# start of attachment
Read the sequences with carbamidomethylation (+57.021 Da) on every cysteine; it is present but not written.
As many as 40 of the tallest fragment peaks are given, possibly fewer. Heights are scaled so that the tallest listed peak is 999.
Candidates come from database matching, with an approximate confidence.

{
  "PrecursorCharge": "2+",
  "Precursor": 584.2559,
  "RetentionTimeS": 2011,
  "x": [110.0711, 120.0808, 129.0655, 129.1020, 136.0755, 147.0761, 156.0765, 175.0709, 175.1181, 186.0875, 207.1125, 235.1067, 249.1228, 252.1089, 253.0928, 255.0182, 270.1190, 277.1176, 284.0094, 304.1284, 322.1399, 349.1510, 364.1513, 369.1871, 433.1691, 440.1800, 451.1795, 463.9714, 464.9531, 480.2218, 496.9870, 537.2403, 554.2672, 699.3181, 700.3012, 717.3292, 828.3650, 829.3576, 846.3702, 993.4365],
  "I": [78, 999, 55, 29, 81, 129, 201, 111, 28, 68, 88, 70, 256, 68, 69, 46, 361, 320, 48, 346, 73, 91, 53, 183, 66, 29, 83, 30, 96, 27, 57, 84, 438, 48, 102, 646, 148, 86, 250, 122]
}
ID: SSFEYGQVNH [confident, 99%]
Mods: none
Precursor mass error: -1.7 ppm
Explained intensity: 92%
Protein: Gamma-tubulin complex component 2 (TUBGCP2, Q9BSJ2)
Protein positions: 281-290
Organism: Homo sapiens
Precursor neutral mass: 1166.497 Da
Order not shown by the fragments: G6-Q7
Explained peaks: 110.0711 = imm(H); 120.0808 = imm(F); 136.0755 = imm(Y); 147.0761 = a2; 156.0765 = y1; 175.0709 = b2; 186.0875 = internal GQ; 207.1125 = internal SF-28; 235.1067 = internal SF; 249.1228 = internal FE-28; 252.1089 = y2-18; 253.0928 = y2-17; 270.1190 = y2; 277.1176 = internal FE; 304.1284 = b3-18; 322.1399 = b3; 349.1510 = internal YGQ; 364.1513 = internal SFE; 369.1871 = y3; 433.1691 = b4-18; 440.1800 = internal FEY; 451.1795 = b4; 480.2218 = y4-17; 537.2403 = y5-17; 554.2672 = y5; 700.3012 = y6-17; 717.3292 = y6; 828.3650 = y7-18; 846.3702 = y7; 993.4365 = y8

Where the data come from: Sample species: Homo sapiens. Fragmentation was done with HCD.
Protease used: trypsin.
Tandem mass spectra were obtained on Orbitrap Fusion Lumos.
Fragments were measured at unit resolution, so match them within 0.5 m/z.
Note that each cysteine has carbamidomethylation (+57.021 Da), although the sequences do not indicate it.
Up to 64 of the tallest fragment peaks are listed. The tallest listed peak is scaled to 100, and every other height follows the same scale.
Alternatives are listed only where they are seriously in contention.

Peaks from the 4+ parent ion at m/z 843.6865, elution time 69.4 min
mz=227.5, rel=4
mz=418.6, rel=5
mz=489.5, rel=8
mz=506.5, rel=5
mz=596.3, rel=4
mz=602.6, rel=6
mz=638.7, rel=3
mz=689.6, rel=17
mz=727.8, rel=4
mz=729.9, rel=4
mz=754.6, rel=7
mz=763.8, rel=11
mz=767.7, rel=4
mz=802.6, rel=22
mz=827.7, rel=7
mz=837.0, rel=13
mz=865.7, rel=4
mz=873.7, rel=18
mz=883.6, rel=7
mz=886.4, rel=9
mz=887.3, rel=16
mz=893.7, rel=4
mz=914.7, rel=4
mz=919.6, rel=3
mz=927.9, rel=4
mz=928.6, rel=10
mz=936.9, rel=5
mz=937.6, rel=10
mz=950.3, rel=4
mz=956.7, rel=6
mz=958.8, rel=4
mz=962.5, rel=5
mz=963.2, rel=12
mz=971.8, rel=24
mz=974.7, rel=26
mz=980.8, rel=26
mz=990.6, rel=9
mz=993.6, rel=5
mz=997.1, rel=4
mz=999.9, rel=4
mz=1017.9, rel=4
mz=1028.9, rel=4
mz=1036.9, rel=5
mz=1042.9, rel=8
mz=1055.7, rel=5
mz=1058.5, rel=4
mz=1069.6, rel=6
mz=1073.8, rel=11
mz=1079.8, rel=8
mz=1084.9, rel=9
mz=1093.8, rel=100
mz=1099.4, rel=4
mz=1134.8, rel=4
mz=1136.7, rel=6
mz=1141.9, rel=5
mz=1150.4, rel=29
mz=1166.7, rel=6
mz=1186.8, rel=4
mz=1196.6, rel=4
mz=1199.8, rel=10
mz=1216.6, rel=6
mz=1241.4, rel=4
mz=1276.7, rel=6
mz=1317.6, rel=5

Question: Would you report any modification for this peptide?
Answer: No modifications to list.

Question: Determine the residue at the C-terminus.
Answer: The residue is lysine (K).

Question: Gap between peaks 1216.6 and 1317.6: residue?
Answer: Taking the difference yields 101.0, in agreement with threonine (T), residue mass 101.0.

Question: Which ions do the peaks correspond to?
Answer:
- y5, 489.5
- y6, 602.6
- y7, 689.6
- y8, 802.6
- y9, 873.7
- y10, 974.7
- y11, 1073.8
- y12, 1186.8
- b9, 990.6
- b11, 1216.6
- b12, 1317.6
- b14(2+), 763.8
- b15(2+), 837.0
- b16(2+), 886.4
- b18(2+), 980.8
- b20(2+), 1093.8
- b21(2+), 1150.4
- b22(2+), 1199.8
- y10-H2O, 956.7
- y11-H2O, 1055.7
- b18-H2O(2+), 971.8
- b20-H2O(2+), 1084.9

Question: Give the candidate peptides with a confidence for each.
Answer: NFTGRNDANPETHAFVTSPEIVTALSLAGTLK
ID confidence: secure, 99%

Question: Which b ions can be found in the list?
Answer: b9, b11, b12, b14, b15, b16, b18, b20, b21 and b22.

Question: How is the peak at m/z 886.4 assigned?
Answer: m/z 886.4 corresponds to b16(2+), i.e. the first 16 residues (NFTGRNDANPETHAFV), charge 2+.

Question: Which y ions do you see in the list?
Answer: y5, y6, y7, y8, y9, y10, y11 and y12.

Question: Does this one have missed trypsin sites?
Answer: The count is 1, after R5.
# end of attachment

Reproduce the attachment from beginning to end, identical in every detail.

Read the sequences with carbamidomethylation (+57.021 Da) on every cysteine; it is present but not written.
As many as 40 of the tallest fragment peaks are given, possibly fewer. Heights are scaled so that the tallest listed peak is 999.
Candidates come from database matching, with an approximate confidence.

{
  "PrecursorCharge": "2+",
  "Precursor": 584.2559,
  "RetentionTimeS": 2011,
  "x": [110.0711, 120.0808, 129.0655, 129.1020, 136.0755, 147.0761, 156.0765, 175.0709, 175.1181, 186.0875, 207.1125, 235.1067, 249.1228, 252.1089, 253.0928, 255.0182, 270.1190, 277.1176, 284.0094, 304.1284, 322.1399, 349.1510, 364.1513, 369.1871, 433.1691, 440.1800, 451.1795, 463.9714, 464.9531, 480.2218, 496.9870, 537.2403, 554.2672, 699.3181, 700.3012, 717.3292, 828.3650, 829.3576, 846.3702, 993.4365],
  "I": [78, 999, 55, 29, 81, 129, 201, 111, 28, 68, 88, 70, 256, 68, 69, 46, 361, 320, 48, 346, 73, 91, 53, 183, 66, 29, 83, 30, 96, 27, 57, 84, 438, 48, 102, 646, 148, 86, 250, 122]
}
ID: SSFEYGQVNH [confident, 99%]
Mods: none
Precursor mass error: -1.7 ppm
Explained intensity: 92%
Protein: Gamma-tubulin complex component 2 (TUBGCP2, Q9BSJ2)
Protein positions: 281-290
Organism: Homo sapiens
Precursor neutral mass: 1166.497 Da
Order not shown by the fragments: G6-Q7
Explained peaks: 110.0711 = imm(H); 120.0808 = imm(F); 136.0755 = imm(Y); 147.0761 = a2; 156.0765 = y1; 175.0709 = b2; 186.0875 = internal GQ; 207.1125 = internal SF-28; 235.1067 = internal SF; 249.1228 = internal FE-28; 252.1089 = y2-18; 253.0928 = y2-17; 270.1190 = y2; 277.1176 = internal FE; 304.1284 = b3-18; 322.1399 = b3; 349.1510 = internal YGQ; 364.1513 = internal SFE; 369.1871 = y3; 433.1691 = b4-18; 440.1800 = internal FEY; 451.1795 = b4; 480.2218 = y4-17; 537.2403 = y5-17; 554.2672 = y5; 700.3012 = y6-17; 717.3292 = y6; 828.3650 = y7-18; 846.3702 = y7; 993.4365 = y8

Where the data come from: Sample species: Homo sapiens. Fragmentation was done with HCD.
Protease used: trypsin.
Tandem mass spectra were obtained on Orbitrap Fusion Lumos.
Fragments were measured at unit resolution, so match them within 0.5 m/z.
Note that each cysteine has carbamidomethylation (+57.021 Da), although the sequences do not indicate it.
Up to 64 of the tallest fragment peaks are listed. The tallest listed peak is scaled to 100, and every other height follows the same scale.
Alternatives are listed only where they are seriously in contention.

Peaks from the 4+ parent ion at m/z 843.6865, elution time 69.4 min
mz=227.5, rel=4
mz=418.6, rel=5
mz=489.5, rel=8
mz=506.5, rel=5
mz=596.3, rel=4
mz=602.6, rel=6
mz=638.7, rel=3
mz=689.6, rel=17
mz=727.8, rel=4
mz=729.9, rel=4
mz=754.6, rel=7
mz=763.8, rel=11
mz=767.7, rel=4
mz=802.6, rel=22
mz=827.7, rel=7
mz=837.0, rel=13
mz=865.7, rel=4
mz=873.7, rel=18
mz=883.6, rel=7
mz=886.4, rel=9
mz=887.3, rel=16
mz=893.7, rel=4
mz=914.7, rel=4
mz=919.6, rel=3
mz=927.9, rel=4
mz=928.6, rel=10
mz=936.9, rel=5
mz=937.6, rel=10
mz=950.3, rel=4
mz=956.7, rel=6
mz=958.8, rel=4
mz=962.5, rel=5
mz=963.2, rel=12
mz=971.8, rel=24
mz=974.7, rel=26
mz=980.8, rel=26
mz=990.6, rel=9
mz=993.6, rel=5
mz=997.1, rel=4
mz=999.9, rel=4
mz=1017.9, rel=4
mz=1028.9, rel=4
mz=1036.9, rel=5
mz=1042.9, rel=8
mz=1055.7, rel=5
mz=1058.5, rel=4
mz=1069.6, rel=6
mz=1073.8, rel=11
mz=1079.8, rel=8
mz=1084.9, rel=9
mz=1093.8, rel=100
mz=1099.4, rel=4
mz=1134.8, rel=4
mz=1136.7, rel=6
mz=1141.9, rel=5
mz=1150.4, rel=29
mz=1166.7, rel=6
mz=1186.8, rel=4
mz=1196.6, rel=4
mz=1199.8, rel=10
mz=1216.6, rel=6
mz=1241.4, rel=4
mz=1276.7, rel=6
mz=1317.6, rel=5

Question: Would you report any modification for this peptide?
Answer: No modifications to list.

Question: Determine the residue at the C-terminus.
Answer: The residue is lysine (K).

Question: Gap between peaks 1216.6 and 1317.6: residue?
Answer: Taking the difference yields 101.0, in agreement with threonine (T), residue mass 101.0.

Question: Which ions do the peaks correspond to?
Answer:
- y5, 489.5
- y6, 602.6
- y7, 689.6
- y8, 802.6
- y9, 873.7
- y10, 974.7
- y11, 1073.8
- y12, 1186.8
- b9, 990.6
- b11, 1216.6
- b12, 1317.6
- b14(2+), 763.8
- b15(2+), 837.0
- b16(2+), 886.4
- b18(2+), 980.8
- b20(2+), 1093.8
- b21(2+), 1150.4
- b22(2+), 1199.8
- y10-H2O, 956.7
- y11-H2O, 1055.7
- b18-H2O(2+), 971.8
- b20-H2O(2+), 1084.9

Question: Give the candidate peptides with a confidence for each.
Answer: NFTGRNDANPETHAFVTSPEIVTALSLAGTLK
ID confidence: secure, 99%

Question: Which b ions can be found in the list?
Answer: b9, b11, b12, b14, b15, b16, b18, b20, b21 and b22.

Question: How is the peak at m/z 886.4 assigned?
Answer: m/z 886.4 corresponds to b16(2+), i.e. the first 16 residues (NFTGRNDANPETHAFV), charge 2+.

Question: Which y ions do you see in the list?
Answer: y5, y6, y7, y8, y9, y10, y11 and y12.

Question: Does this one have missed trypsin sites?
Answer: The count is 1, after R5.